"Motion to Set Aside Judgment." Armstrong argued
that the judgment should be set aside because, she said, Hill
had produced insufficient evidence demonstrating that
Armstrong should have known there were animals on the
Armstrong property, that Armstrong should have known those
animals were dangerous, and that Armstrong had failed to
exercise reasonable care in maintaining the safety of the
Armstrong property. The trial court interpreted
Armstrong's motion as a "motion to vacate or
modify" the judgment and denied the
motion. Armstrong timely appealed.
of the Judgment Below
brief on appeal, Hill contends that the trial court entered a
default against Armstrong and thus relieved Hill of her
obligation to present evidence of liability. According to
Hill, after the trial court entered a default, the only issue
that remained to be determined was the amount of damages to
be assessed. Based on the law and evidence presented,
however, it is clear that no default judgment was ever
entered against Armstrong. Instead, the proceeding below was
a trial that resulted in a judgment on the merits against
and default judgments are generally governed by Rule 55, Ala.
R. Civ. P. This Court has noted the distinction between
defaults and default judgments. See Ex parte Family
Dollar Stores of Alabama, Inc., 906 So.2d 892, 896 (Ala.
2005) ("[I]t is probably helpful to talk in terms of an
entry of 'default' and an entry of a 'judgment by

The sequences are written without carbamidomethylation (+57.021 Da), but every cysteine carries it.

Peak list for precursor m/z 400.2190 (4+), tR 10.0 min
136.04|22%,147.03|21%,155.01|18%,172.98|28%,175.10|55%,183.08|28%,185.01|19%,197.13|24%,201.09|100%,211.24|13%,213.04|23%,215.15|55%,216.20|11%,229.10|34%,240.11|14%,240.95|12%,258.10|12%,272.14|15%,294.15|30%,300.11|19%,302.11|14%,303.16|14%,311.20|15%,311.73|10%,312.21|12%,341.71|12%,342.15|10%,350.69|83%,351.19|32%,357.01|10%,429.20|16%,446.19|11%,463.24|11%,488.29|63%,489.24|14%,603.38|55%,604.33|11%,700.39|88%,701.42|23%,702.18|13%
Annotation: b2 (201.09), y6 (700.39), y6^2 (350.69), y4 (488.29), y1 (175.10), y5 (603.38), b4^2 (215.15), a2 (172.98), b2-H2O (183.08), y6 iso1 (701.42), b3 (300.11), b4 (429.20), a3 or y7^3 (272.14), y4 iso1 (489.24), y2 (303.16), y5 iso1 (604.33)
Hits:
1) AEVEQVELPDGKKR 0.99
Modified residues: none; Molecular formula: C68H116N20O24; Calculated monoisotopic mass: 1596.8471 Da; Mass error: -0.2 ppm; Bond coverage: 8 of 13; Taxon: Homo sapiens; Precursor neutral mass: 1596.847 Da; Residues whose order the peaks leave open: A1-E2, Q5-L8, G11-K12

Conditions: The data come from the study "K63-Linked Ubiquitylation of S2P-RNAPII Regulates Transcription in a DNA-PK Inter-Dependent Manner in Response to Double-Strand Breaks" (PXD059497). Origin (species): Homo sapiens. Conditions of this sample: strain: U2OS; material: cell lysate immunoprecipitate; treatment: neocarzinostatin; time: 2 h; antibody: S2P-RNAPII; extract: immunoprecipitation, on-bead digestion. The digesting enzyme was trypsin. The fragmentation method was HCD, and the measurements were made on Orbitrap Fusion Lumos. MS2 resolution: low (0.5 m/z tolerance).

default,' respectively, to differentiate between the two
events."). The first event that must occur is the entry
of default by the clerk of the trial court. See Rule
55(a), Ala. R. Civ. P. ("When a party against whom a
judgment for affirmative relief is sought has failed to plead
or otherwise defend as provided by [the Alabama Rules of
Civil Procedure], and that fact is made to appear by
affidavit or otherwise, the clerk shall enter the party's
default."); see also Coke v. Family Sec. Credit
Union, [Ms. 2160912, May 4, 2018] So. 3d, (Ala. Civ.
App. 2018) ("'[A] party must first obtain an entry
of default by the clerk or the trial court before he or she
can obtain a default judgment from the trial
court.'" (quoting Griffin v. Blackwell, 57
So.3d 161, 163 (Ala. Civ. App. 2010))). An entry of default
does not constitute a final judgment -- it is an
interlocutory order. See Boudreaux v. Kemp, 49 So.3d
1190, 1194 (Ala. 2010) (citing McConico v. Correctional
Med. Servs., Inc., 41 So.3d 8, 12 (Ala. Civ. App.
2009)); Alfa Auto Sales, L.L.C. v. Miller, 177 So.3d
903, 909 (Ala. Civ. App. 2015) ("We note that the ...
entry of default ... was an interlocutory order subject to
being set aside at any time before a judgment was
an entry of default is an interlocutory order, the procedure
for its entry is governed by Rule 58(c), Ala. R. Civ. P. That
rule provides that an order is not deemed "entered"
until it is input into the State Judicial Information System
("the SJIS"). The absence of any entry of default
in the electronic docket in this case indicates that no
default was entered into the SJIS. Because no entry of default
preceded the ...